Behind the scenes intimacy does little to illuminate
A dull character study of First Lady Jackie Kennedy that does little to provide any insight into the aftermath of her husband’s death. Director Pablo Lorraine was hoping to lift the veil to one woman’s personal struggle admist a nation’s mourning; but instead we get 90+ minutes of Natalie Portman bouncing between lifeless shock and awe following her husband’s assassination; and defiant vanity in an attempt to rewrite her husband’s legacy. The dichotomy of Jackie’s personality was confusing at best, and felt like a gossip column at worst. Was Jackie Kennedy the strong-willed woman who boldly wore clothes stained in her husband’s blood? Or was she the helpless mother who needed to ask her assistance how to speak to her own children? Neither seems right, and comes off feeling judgmental without providing new understanding for the viewer.
Natalie Portman looks the park, and is helped in large part by pitch-perfect set and costume design. Portman’s choice in accent is authentic but wildly distracting to a contemporary audience not familiar with the First Lady. Supporting roles from Peter Sarsgaard as Bobby Kennedy (a man mourning both his brother and his family’s fractured legacy) and John Hurt as Father Richard McSorley (gravel-toned and intense as he provides perspective to the new widow) are the only respite from this flat story.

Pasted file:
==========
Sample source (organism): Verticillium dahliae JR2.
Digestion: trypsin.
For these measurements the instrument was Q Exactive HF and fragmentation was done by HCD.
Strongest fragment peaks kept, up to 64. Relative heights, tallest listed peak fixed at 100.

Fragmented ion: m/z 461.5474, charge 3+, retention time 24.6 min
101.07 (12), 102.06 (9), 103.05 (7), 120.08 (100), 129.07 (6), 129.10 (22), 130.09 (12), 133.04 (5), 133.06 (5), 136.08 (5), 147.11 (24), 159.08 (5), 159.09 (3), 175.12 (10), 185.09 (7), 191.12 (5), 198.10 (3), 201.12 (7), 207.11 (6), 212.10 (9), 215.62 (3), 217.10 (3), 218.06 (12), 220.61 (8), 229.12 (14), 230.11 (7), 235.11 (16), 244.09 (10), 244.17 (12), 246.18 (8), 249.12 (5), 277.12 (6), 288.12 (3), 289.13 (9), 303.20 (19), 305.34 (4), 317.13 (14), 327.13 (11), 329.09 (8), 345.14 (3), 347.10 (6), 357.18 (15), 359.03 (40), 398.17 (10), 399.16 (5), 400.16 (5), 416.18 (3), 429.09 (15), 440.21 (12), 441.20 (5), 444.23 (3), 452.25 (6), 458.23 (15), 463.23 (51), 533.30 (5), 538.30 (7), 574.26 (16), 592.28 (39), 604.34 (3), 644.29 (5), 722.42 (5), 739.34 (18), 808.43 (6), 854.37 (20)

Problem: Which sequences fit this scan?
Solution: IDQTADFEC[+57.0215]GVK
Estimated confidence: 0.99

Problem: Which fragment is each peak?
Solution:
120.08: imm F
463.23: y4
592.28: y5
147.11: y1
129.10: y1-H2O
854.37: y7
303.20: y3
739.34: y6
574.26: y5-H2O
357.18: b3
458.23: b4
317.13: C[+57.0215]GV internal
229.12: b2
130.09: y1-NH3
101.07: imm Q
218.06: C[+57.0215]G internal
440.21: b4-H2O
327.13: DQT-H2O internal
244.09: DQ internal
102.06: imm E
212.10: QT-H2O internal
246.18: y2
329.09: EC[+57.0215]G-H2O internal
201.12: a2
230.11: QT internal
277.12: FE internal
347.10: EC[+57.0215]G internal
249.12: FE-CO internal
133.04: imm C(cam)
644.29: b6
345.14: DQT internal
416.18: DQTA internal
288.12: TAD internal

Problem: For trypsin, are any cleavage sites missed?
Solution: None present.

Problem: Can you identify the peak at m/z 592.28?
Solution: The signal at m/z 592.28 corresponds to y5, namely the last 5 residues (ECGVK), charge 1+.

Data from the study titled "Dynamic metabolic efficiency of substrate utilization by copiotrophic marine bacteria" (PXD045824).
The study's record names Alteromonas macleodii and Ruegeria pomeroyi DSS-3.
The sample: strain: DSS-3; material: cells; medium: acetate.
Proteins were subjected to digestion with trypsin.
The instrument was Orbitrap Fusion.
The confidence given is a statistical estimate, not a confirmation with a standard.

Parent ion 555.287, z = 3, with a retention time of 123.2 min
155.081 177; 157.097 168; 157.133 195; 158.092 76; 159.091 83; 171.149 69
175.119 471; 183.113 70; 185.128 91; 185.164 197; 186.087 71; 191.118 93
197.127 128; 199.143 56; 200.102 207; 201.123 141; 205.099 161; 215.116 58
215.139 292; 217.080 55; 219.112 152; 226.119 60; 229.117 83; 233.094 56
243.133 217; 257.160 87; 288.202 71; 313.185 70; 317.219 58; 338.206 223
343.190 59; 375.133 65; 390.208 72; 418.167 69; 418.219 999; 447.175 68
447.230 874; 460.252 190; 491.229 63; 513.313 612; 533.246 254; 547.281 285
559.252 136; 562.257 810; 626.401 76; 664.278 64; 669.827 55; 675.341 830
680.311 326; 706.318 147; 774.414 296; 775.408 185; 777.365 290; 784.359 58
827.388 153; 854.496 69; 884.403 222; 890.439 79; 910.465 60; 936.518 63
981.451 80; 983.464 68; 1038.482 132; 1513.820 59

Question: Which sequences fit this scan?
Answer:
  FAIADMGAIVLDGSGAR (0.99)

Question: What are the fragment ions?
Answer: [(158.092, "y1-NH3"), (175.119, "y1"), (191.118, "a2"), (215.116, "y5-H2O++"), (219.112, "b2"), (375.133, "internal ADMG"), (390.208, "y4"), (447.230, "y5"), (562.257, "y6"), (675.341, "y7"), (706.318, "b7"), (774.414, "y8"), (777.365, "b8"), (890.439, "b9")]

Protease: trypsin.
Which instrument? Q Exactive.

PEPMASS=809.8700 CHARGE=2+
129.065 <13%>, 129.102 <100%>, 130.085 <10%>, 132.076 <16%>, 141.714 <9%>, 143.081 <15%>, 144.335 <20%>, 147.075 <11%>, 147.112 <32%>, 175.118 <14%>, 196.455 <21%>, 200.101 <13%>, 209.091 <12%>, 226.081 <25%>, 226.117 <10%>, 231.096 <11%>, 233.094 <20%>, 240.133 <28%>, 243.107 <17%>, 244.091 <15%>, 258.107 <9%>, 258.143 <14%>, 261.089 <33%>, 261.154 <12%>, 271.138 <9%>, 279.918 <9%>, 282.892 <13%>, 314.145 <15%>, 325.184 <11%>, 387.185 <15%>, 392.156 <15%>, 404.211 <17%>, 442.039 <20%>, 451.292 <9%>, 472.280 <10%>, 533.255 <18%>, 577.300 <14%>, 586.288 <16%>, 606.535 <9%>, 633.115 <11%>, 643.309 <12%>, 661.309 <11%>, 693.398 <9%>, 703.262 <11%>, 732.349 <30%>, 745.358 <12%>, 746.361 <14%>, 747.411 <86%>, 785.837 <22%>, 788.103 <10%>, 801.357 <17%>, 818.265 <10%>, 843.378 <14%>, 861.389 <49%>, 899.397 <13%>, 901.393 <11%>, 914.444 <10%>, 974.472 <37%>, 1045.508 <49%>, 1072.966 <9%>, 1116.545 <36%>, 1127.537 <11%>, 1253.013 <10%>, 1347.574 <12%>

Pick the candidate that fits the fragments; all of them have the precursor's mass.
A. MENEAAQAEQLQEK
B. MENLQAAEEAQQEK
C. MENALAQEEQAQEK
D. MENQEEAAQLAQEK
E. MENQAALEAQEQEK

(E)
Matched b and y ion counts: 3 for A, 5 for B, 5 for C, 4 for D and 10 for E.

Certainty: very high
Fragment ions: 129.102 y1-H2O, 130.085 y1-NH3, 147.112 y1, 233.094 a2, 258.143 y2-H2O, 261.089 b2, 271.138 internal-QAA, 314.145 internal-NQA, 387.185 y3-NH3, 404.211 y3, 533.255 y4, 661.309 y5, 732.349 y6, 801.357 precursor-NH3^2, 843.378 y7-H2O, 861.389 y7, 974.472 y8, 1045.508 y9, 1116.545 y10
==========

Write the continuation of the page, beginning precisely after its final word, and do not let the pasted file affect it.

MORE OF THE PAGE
- Acting: 7/10 – Toned-down realism requiring a patient audience
- Set & Costume Design: 9/10 – Authentic and convincing
- Cinematography: 5/10 – Relied too heavily on ultra-close framing
- Screenwriting: 2/10 – The story lacks detectable purpose
5/10, While a convincing and authentic recreation of events; mundane and lifeless without discernible point.